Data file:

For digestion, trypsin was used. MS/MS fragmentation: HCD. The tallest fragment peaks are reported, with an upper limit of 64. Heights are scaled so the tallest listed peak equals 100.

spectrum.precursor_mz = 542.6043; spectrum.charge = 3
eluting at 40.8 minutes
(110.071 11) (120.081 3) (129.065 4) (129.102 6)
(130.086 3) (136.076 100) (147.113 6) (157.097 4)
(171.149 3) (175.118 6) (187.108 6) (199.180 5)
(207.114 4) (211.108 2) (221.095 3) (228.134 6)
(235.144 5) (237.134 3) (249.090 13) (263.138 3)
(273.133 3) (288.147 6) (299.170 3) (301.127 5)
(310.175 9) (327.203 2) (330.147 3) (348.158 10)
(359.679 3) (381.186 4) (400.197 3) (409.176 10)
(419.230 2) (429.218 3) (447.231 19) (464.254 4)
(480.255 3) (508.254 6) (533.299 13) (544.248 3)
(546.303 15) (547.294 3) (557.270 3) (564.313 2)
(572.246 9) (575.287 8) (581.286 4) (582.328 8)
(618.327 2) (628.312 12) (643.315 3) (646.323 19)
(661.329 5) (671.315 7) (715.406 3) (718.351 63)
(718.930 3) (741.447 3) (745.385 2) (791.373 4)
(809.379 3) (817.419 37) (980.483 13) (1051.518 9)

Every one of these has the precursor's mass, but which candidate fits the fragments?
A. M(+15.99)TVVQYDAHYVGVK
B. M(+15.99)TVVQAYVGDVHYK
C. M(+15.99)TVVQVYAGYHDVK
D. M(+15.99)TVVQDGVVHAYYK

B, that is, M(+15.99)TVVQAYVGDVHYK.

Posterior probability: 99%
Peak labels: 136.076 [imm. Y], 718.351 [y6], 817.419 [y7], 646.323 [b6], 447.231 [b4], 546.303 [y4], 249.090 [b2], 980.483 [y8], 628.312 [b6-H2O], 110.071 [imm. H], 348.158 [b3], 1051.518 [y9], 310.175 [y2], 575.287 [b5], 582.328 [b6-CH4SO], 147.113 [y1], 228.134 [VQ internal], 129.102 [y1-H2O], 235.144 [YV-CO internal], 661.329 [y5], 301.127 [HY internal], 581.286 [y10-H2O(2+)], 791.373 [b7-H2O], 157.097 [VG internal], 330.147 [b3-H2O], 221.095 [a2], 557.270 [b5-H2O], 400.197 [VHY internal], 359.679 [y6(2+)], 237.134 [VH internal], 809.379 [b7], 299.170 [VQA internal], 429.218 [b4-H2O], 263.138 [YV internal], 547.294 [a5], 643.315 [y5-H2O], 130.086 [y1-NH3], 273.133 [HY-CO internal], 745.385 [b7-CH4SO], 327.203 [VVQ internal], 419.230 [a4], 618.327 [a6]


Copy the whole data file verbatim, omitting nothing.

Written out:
For digestion, trypsin was used. MS/MS fragmentation: HCD. The tallest fragment peaks are reported, with an upper limit of 64. Heights are scaled so the tallest listed peak equals 100.

spectrum.precursor_mz = 542.6043; spectrum.charge = 3
eluting at 40.8 minutes
(110.071 11) (120.081 3) (129.065 4) (129.102 6)
(130.086 3) (136.076 100) (147.113 6) (157.097 4)
(171.149 3) (175.118 6) (187.108 6) (199.180 5)
(207.114 4) (211.108 2) (221.095 3) (228.134 6)
(235.144 5) (237.134 3) (249.090 13) (263.138 3)
(273.133 3) (288.147 6) (299.170 3) (301.127 5)
(310.175 9) (327.203 2) (330.147 3) (348.158 10)
(359.679 3) (381.186 4) (400.197 3) (409.176 10)
(419.230 2) (429.218 3) (447.231 19) (464.254 4)
(480.255 3) (508.254 6) (533.299 13) (544.248 3)
(546.303 15) (547.294 3) (557.270 3) (564.313 2)
(572.246 9) (575.287 8) (581.286 4) (582.328 8)
(618.327 2) (628.312 12) (643.315 3) (646.323 19)
(661.329 5) (671.315 7) (715.406 3) (718.351 63)
(718.930 3) (741.447 3) (745.385 2) (791.373 4)
(809.379 3) (817.419 37) (980.483 13) (1051.518 9)

Every one of these has the precursor's mass, but which candidate fits the fragments?
A. M(+15.99)TVVQYDAHYVGVK
B. M(+15.99)TVVQAYVGDVHYK
C. M(+15.99)TVVQVYAGYHDVK
D. M(+15.99)TVVQDGVVHAYYK

B, that is, M(+15.99)TVVQAYVGDVHYK.

Posterior probability: 99%
Peak labels: 136.076 [imm. Y], 718.351 [y6], 817.419 [y7], 646.323 [b6], 447.231 [b4], 546.303 [y4], 249.090 [b2], 980.483 [y8], 628.312 [b6-H2O], 110.071 [imm. H], 348.158 [b3], 1051.518 [y9], 310.175 [y2], 575.287 [b5], 582.328 [b6-CH4SO], 147.113 [y1], 228.134 [VQ internal], 129.102 [y1-H2O], 235.144 [YV-CO internal], 661.329 [y5], 301.127 [HY internal], 581.286 [y10-H2O(2+)], 791.373 [b7-H2O], 157.097 [VG internal], 330.147 [b3-H2O], 221.095 [a2], 557.270 [b5-H2O], 400.197 [VHY internal], 359.679 [y6(2+)], 237.134 [VH internal], 809.379 [b7], 299.170 [VQA internal], 429.218 [b4-H2O], 263.138 [YV internal], 547.294 [a5], 643.315 [y5-H2O], 130.086 [y1-NH3], 273.133 [HY-CO internal], 745.385 [b7-CH4SO], 327.203 [VVQ internal], 419.230 [a4], 618.327 [a6]